Yes, I think so. The main ‘Crossrail’ route from east to west is going to be consulted on in the autumn and will begin construction next year. Then it should be open in 2016. It’s not like we’re actually building Crossrail; I mean, it’s not without its complications, but obviously it’s not as complicated as something like Crossrail. What’s happening at the moment is a very important phase, which is trying to get as much agreement as possible from what we in the game call ‘stakeholders’, namely local councils and residents. And when we’ve got that, it should ensure the whole thing goes that much more smoothly when it is formally consulted on and built. These schemes are going to be fairly controversial, as they do involve taking road space away from people. Not everybody’s going to love them, but we just have to make sure we get as much support as possible.

    I understand there were trials undertaken in advance of these proposals being put forward; did they throw up any novel ideas?
    There have been off-street trials of various novelties that we’re planning, such as cycle-separated junctions. Those trials are finished now and they showed that we’re ready to put that kind of stuff on the road. But we haven’t done any on-street trials, I don’t think.

    Can you elaborate on the so-called Quiet Ways and whether they’ll actually be quiet?
    They’ll be quiet in terms of not having motor traffic on them. I know there may be hundreds of cyclists, but even hundreds of cyclists don’t make much noise. The idea is that they will be backstreet routes through canal towpaths. You can link up an awful lot of those to make good effective cycling routes all the way through London. Nearly all of those roads are owned by the boroughs, so there’s been a process of agreeing those routes with them.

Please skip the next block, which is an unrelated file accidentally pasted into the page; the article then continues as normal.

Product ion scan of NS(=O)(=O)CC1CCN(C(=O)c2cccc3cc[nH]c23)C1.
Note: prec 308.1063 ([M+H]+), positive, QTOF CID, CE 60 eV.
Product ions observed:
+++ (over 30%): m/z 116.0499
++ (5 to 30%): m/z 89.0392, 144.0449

And what about the thorny issue of where people can actually park or station their bikes if they take advantage of these new official ways of travelling around London?
    That’s very much a borough problem. We also have to get the agreement of the boroughs to put more cycle stands on streets. People have got this lovely idea that the Mayor of London can dictate or order something, and it happens. It just isn’t true I’m afraid. We have to work by consensus with the boroughs. Getting their agreement takes a while.

    At the same time the idea of cycling seems to be getting ‘sexier’ and figures suggest there are more and more cyclists on the roads.
    I think it appears to be growing in popularity because, first, there are more people in London and, second, more people are waking up to the joys of cycling. I think more people are trying it and they’re spreading the word to their friends. And, like I say, there are simply more people in London full stop. There’s been a growth in the use of all modes of transport. Cycling’s share has gone up because people are realising that London is actually quite a nice place to cycle, even now. It’s going to be even better when we’ve got our routes and schemes in place.